Angel Chamorro gave the final talk, titled “Vasculo-protection for Stroke.” He opened by stating “Failure is not the opposite of success. It is part of success.” He summarized major lessons learned in the field, including the importance of studying the whole neurovascular unit and not just neurons. He stated the “ischemic cascade is a mess,” underscoring its complicated, inter-related, and multidirectional mechanisms. Chamorro argued that perhaps the best target is reducing oxidative stress. Recanalization is important and full reperfusion is better than partial reperfusion.

Chamorro believes that the vessels themselves are the next exciting target for vasculo-protection. Endothelial cells produce free radicals, which can lead to tight junction opening with blood brain barrier (BBB) degradation and pericyte contraction with no reflow. This may underlie mechanisms of futile recanalization. Indeed, it appears that neuro-protective agents can act directly on the vessels as agents to suppress ROS are still effective in reducing infarct size even when unable to cross the BBB.

Chamorro then discussed uric acid, the end product of nucleotide metabolism, in depth. By reducing nitrosylation of proteins, it is one of the strongest antioxidants, according to Chamorro. In preclinical models, uric acid has met all the STAIR criteria. Furthermore, it has been studied in both sexes, in hypertensive rats, in hyperglycemic mice, and there is tPA synergism. In human stroke patients, Chamorro has shown that uric acid levels are associated with good functional outcomes at hospital discharge. The URICO-ICTUS phase 2b/3 trial showed a trend for improvement given soon after tPA. Uric acid appears to have the most pronounced effects in patients with hyperglycemia, perhaps by blunting toxic effects of glucose. Chamorro believes this may be particularly important as we now know intensive glucose control is not enough to influence outcomes (SHINE). He showed data that glucose is a treatment modifier of thrombectomy utilizing HERMES data. He concluded by stating that uric acid is ready for definitive validation in a large phase 3 trial, but funding is lacking.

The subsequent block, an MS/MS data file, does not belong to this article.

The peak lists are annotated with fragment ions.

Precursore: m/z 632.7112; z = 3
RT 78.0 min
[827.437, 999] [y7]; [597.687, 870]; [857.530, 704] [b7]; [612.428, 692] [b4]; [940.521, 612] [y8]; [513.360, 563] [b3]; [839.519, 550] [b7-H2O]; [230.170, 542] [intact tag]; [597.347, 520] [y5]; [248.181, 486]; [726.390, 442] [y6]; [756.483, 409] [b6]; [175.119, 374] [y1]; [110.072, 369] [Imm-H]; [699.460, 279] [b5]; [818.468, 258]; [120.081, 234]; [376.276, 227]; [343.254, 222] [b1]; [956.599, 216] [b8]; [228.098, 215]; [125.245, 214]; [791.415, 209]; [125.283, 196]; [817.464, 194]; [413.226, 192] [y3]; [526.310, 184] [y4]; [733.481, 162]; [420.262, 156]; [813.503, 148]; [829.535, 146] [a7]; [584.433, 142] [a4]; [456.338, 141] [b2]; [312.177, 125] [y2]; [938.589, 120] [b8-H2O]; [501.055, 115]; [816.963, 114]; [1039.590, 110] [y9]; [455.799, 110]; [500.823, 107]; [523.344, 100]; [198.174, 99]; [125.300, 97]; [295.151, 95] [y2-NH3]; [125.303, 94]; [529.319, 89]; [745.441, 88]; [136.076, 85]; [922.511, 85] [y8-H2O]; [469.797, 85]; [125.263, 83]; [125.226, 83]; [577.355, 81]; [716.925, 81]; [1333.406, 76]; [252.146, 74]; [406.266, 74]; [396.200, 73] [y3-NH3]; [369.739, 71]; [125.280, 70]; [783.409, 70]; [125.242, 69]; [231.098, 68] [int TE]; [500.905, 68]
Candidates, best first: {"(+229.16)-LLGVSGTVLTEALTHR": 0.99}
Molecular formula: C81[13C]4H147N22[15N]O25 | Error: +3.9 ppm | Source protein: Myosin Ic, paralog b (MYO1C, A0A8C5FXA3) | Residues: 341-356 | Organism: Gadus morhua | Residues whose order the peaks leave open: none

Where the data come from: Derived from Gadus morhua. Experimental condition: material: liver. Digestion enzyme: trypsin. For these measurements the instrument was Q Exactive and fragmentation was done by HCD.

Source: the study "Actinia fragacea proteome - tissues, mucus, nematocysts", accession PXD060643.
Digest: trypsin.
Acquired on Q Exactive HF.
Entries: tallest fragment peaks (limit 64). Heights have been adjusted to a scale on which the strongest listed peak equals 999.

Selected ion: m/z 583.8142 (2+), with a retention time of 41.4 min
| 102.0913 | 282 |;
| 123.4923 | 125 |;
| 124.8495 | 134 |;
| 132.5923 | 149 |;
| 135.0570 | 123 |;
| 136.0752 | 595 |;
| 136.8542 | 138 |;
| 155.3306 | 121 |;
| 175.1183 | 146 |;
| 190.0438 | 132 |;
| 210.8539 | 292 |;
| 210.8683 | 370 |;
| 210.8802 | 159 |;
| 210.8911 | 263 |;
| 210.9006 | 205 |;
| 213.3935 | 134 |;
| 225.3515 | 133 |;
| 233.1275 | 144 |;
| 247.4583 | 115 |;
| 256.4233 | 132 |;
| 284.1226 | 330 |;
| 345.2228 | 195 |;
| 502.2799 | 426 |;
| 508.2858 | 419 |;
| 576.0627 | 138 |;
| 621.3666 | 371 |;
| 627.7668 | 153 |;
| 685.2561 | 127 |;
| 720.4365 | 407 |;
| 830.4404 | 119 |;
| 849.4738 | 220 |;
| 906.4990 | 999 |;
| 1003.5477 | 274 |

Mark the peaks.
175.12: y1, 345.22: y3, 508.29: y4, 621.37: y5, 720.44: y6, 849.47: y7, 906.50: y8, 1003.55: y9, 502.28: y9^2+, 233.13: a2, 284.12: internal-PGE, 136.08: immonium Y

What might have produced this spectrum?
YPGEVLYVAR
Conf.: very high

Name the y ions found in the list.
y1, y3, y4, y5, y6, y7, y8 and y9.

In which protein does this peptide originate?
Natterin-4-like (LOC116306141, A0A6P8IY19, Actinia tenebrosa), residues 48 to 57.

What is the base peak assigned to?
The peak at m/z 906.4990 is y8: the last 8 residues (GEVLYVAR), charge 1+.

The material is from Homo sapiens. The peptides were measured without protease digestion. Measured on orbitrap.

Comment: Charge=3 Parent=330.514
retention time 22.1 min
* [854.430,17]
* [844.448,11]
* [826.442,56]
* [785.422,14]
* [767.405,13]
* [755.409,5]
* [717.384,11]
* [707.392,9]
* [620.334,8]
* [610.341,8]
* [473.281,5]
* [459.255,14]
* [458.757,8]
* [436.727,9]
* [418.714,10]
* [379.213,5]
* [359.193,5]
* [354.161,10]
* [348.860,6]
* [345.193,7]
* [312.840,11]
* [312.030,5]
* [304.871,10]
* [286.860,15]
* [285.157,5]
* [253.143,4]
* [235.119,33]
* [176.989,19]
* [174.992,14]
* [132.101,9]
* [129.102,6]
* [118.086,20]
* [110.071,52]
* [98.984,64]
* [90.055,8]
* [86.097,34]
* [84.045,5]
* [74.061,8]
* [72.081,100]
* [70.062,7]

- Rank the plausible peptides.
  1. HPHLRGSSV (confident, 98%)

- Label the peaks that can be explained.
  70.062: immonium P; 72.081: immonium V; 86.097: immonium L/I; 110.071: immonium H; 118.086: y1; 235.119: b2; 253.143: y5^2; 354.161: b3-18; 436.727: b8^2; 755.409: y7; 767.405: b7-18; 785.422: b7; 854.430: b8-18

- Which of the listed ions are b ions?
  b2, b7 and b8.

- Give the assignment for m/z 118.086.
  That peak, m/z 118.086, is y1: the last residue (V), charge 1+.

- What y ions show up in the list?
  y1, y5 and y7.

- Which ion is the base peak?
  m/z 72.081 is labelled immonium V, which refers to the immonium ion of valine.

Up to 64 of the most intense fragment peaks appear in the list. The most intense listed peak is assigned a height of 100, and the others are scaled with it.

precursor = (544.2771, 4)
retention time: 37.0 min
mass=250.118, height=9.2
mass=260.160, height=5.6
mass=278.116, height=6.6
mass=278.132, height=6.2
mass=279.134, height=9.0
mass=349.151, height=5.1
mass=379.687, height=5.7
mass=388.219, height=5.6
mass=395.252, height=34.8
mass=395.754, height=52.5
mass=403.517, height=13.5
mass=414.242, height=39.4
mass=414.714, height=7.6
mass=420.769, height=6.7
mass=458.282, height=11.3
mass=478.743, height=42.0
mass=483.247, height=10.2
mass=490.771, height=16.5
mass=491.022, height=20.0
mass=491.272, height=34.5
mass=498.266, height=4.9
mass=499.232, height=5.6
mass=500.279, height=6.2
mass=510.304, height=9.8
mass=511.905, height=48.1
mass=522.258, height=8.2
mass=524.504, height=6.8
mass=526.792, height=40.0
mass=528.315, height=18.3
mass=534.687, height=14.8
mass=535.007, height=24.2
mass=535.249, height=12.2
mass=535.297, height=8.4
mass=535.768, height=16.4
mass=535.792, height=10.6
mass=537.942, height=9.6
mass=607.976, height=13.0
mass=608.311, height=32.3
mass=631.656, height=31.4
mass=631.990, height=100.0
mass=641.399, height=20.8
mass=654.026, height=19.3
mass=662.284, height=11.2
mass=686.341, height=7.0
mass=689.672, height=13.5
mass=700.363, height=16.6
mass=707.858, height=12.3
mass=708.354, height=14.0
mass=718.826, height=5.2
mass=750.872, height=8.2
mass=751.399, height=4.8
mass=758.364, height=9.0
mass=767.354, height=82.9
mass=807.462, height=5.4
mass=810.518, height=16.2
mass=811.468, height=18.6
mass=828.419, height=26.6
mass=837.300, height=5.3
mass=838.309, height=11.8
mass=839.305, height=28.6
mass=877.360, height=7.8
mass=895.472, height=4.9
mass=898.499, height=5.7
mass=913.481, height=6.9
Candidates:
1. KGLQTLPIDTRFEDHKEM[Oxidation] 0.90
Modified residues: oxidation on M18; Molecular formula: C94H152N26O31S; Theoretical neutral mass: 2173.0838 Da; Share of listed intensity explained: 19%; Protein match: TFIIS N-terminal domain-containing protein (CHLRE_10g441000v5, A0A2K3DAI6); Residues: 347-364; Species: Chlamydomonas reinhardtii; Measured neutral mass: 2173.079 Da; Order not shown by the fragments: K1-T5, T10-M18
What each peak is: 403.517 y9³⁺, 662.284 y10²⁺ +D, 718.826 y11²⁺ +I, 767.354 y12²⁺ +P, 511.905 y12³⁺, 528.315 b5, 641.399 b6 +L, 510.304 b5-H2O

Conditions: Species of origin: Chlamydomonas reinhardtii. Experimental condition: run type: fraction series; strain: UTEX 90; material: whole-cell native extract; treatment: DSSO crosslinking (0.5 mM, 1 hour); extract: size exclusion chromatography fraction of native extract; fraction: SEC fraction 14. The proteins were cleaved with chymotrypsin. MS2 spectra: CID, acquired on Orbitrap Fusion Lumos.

The ensuing discussion involved several interesting questions, but one of the most widely debated was, How should we decide which agent to test next in humans? The NINDS recently launched a model to test up to 6 neuroprotectants in parallel. Perhaps combinations of agents will be more effective. Agents should only be considered if all STAIR criteria are met. Others questioned if we should re-test agents that previously failed in the pre-thrombectomy era given that the human condition of LVO and thrombectomy now includes reperfusion. Drug companies may lack incentive to re-test agents that are past their patents. Furthermore, it may be that patient selection is key. I believe that for any agent, we should learn lessons from the thrombectomy trials; we should select patients that are most likely to benefit from a given agent as to not dilute their effects. Time and target are critical. Considerations of stroke subtypes and white matter vs gray matter injury mechanisms will also likely be important. I agree with the speakers and appreciate their optimism. Neuro-protective strategies have a role in the future, and funding their study is essential.